Dock shooting: New trick for an experienced fisherman
By Greg McCain
Among all the opportunities that Scott Turnage has experienced in fishing, one technique bypassed him through the years.
The long-time host of the G3 Sportsman TV show who continues to produce marketing videos for the boatmaker, Scott traveled the country, pursuing a variety of species and developing highly entertaining and educational content for his audience. Until a recent trip, however, Scott had never shot docks for crappie.
While dock shooting is definitely a niche presentation, it maintains a certain degree of popularity among members of the crappie culture. The repetitive motion of the practice adds variety to the myriad of other techniques more commonly used in pursuit of slabs. Along with precision casting, dock shooting is probably the most demanding presentation in crappie fishing.
Scott remains a novice despite his years of fishing experience. Only a recent spontaneous trip to Missouri’s Lake of the Ozarks allowed him to shed the non-dock shooter label. His first attempts at dock shooting provided fodder for a new YouTube video and also a series of humorous moments in the process.
“I’ve never even done a show on the Lake of the Ozarks, and it’s only an hour and 25 minutes from me,” he said via phone from his home in Springfield, MO. “That was the 400th episode that I’ve shot and two things I had never done: been on that lake to do an episode and shoot docks.”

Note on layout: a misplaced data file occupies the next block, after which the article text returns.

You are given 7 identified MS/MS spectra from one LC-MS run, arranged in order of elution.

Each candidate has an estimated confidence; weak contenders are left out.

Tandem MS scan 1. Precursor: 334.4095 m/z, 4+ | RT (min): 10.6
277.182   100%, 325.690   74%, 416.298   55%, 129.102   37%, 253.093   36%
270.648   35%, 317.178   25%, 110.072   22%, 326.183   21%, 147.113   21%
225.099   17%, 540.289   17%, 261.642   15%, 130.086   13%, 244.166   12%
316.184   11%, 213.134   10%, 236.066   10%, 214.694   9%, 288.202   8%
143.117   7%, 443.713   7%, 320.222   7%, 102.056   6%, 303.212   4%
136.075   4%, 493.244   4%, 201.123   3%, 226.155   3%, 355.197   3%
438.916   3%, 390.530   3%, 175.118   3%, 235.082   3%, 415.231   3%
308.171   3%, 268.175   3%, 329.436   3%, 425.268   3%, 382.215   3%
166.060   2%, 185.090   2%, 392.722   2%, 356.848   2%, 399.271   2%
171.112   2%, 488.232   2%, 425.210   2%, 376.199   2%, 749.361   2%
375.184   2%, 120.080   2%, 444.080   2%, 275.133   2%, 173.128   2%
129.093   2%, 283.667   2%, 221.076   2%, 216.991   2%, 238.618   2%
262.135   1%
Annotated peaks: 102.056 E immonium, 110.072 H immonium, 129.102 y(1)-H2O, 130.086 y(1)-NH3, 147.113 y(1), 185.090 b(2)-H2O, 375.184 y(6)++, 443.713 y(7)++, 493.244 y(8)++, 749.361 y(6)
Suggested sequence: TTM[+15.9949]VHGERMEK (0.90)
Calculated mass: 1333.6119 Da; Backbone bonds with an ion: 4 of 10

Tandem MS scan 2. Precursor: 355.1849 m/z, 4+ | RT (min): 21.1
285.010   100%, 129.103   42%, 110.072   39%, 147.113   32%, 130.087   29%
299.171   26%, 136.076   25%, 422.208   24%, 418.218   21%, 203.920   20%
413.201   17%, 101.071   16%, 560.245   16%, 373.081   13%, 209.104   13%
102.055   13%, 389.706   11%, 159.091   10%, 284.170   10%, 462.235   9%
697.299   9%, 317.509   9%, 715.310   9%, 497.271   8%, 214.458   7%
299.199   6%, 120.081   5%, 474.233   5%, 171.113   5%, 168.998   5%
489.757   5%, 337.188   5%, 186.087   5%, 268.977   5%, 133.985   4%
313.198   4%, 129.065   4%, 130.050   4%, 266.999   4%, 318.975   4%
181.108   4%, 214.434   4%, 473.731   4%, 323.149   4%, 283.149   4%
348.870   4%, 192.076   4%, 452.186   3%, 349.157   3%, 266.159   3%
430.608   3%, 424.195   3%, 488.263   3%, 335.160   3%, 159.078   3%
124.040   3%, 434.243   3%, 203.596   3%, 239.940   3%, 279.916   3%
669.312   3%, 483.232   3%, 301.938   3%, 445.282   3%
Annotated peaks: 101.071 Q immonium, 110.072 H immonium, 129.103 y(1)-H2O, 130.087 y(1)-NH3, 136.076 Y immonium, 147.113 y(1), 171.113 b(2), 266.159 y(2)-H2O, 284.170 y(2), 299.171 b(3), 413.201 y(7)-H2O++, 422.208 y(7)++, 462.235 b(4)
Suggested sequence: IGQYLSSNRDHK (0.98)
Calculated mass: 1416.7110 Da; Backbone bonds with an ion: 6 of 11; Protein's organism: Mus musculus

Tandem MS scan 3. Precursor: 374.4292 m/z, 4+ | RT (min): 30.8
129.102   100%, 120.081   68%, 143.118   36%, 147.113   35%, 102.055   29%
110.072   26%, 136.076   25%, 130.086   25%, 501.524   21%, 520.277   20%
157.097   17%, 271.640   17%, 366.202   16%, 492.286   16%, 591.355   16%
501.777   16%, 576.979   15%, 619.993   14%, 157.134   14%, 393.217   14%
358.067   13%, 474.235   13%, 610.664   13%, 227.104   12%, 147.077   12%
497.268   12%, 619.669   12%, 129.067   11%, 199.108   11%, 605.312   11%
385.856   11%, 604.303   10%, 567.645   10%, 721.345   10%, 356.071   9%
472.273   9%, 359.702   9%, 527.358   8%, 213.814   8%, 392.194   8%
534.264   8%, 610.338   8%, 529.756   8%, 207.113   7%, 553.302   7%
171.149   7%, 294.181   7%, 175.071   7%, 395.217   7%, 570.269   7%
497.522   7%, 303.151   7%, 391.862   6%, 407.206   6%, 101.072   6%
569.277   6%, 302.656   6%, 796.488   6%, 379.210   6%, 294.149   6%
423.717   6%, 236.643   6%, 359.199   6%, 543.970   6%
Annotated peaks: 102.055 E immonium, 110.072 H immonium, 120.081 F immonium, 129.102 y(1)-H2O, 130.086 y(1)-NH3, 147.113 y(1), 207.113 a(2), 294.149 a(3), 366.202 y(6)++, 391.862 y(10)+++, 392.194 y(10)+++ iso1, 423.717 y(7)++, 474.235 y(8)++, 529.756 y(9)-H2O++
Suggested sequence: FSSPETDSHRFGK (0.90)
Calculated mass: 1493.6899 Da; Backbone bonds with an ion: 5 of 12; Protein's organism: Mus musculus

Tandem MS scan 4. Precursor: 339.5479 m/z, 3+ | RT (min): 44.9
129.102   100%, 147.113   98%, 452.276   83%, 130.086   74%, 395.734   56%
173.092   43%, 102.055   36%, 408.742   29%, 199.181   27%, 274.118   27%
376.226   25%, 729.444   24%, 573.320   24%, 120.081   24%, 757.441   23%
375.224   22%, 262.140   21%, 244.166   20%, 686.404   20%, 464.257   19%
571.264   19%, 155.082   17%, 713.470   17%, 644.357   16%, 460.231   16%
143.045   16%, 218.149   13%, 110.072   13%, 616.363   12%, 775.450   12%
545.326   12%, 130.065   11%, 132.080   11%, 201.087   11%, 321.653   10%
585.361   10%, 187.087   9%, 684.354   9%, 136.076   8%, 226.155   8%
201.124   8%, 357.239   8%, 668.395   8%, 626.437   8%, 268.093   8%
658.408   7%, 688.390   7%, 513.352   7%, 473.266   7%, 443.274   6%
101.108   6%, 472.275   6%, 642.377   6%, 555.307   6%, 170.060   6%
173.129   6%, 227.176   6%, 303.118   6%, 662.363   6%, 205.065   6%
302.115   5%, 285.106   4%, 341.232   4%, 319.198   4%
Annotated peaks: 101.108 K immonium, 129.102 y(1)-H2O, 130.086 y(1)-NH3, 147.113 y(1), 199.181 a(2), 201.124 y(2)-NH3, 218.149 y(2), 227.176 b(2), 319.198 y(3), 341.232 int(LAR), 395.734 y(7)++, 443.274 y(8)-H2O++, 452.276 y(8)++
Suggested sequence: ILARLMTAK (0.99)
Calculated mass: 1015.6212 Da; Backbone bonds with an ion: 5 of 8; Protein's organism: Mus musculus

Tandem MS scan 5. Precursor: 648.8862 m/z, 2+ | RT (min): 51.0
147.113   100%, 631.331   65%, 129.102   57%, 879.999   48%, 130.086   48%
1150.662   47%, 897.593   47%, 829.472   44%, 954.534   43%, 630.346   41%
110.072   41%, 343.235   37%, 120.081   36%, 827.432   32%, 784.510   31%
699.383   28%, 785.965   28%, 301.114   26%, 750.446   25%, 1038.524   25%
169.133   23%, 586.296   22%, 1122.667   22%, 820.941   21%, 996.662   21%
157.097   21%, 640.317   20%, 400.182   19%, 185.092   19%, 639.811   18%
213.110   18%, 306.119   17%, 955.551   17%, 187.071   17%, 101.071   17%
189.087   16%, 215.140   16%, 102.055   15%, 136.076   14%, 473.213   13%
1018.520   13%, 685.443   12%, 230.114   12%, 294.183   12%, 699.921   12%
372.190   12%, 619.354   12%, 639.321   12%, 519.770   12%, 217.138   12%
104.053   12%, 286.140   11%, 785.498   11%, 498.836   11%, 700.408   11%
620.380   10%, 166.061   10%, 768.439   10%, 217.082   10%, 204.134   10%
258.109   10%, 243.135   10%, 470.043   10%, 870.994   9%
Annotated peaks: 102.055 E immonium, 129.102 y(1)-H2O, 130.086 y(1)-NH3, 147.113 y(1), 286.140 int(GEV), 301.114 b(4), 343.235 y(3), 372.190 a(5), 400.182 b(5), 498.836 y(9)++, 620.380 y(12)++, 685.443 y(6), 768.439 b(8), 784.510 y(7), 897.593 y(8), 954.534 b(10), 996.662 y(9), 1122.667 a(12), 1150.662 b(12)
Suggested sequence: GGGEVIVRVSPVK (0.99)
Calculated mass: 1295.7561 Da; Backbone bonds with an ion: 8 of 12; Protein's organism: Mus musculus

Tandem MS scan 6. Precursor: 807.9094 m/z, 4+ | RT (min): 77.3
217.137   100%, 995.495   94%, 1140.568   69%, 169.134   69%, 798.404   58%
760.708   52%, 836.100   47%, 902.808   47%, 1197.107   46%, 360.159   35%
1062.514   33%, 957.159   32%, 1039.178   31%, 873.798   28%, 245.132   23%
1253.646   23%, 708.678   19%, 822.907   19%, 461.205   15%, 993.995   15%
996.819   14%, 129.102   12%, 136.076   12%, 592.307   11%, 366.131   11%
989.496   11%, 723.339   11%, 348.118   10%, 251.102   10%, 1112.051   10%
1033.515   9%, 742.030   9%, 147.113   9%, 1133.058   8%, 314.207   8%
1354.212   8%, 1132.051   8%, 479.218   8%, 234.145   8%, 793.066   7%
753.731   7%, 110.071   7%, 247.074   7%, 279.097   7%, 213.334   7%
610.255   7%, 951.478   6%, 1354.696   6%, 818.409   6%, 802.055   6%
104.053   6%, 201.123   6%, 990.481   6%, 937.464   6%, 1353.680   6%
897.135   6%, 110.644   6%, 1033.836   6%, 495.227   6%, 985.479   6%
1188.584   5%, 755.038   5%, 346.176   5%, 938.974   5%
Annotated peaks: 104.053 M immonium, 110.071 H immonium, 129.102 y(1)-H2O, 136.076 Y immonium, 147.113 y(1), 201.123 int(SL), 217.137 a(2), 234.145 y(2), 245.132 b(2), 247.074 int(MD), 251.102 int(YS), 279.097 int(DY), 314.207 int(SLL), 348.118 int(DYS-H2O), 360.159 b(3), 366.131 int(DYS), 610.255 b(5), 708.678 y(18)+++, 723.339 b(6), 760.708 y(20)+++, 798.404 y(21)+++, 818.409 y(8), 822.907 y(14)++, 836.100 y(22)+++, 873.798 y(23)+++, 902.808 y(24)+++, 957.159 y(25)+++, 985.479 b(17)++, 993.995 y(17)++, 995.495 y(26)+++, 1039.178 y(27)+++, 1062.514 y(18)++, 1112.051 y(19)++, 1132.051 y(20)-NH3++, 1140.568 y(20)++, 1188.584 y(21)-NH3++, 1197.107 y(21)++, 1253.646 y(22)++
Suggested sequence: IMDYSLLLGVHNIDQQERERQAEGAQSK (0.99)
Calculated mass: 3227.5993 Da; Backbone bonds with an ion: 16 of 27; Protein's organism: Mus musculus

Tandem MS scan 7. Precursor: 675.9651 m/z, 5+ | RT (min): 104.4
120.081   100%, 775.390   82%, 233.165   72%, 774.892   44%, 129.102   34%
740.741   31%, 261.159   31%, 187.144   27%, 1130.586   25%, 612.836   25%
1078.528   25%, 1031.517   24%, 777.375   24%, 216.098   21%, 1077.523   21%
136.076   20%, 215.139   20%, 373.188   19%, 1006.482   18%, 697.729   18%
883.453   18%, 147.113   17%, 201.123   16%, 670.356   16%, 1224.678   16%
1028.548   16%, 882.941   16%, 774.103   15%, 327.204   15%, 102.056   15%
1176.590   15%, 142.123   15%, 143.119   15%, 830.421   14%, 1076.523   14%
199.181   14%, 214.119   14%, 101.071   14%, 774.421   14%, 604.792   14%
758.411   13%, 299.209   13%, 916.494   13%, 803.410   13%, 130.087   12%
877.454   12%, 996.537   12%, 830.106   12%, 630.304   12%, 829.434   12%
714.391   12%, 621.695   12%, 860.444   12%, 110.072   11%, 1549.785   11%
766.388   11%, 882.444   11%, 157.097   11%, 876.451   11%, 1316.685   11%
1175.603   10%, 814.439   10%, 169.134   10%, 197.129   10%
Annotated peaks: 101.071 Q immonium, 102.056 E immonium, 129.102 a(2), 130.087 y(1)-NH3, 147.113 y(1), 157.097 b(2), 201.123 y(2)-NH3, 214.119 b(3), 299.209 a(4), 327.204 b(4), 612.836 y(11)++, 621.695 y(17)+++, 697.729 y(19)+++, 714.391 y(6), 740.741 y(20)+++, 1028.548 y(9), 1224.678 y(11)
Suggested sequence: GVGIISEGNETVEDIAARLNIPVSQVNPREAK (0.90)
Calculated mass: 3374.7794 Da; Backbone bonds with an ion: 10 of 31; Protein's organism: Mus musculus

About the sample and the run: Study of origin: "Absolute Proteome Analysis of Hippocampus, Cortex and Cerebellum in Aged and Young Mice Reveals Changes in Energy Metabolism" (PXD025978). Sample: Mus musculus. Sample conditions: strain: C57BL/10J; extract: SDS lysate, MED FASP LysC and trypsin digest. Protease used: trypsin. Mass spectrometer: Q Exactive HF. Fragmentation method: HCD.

Certainly Scott has been aware of shooting docks. So why has he never attempted it?
“I don’t really have an answer,” he said. “It’s just something that never came up. I think there were a couple of times that maybe somebody mentioned something about it, but nothing ever transpired. I just never did it.”
The thought crept into his mind when ACC Crappie Stix owner Andy Lehman sent Scott one of his newest products, the one-piece, 6’ casting/dock shooting rod. The one-piece rods have been met with rave reviews by pro staff members and customers alike.
“I thought, ‘Well, let’s shoot some docks’.” Scott said. “I was talking to a buddy of mine, Shane Long – he’s a big bass fisherman but secretly loves crappie fishing. He said, ‘We can run over to the lake and do some dock shooting.’
“I said, ‘It’s funny you should say that. I’ve just got some new ACC one-piece, 6’ rods.’ He said,
‘Let’s do it.’ I said that there’s nothing stopping us except for 6’ of air and good sense, so we took off.”
Once on the Lake of the Ozarks, well-known in crappie circles for its dock-shooting potential, Scott said his first attempt at dock shooting was a learn-as-you-go experience.
“I really didn’t get a tutorial,” Scott said. “(Shane) just started fishing, so I thought, ‘Okay, do I need to hold it with my left hand and shoot with the right or hold it with the right hand and shoot with my left’?”
“I watched him a little bit. In some of the places that he had us, you had to go over a chain, under a hose, and through a hole. And all the crappie were at least 35 feet away from us.”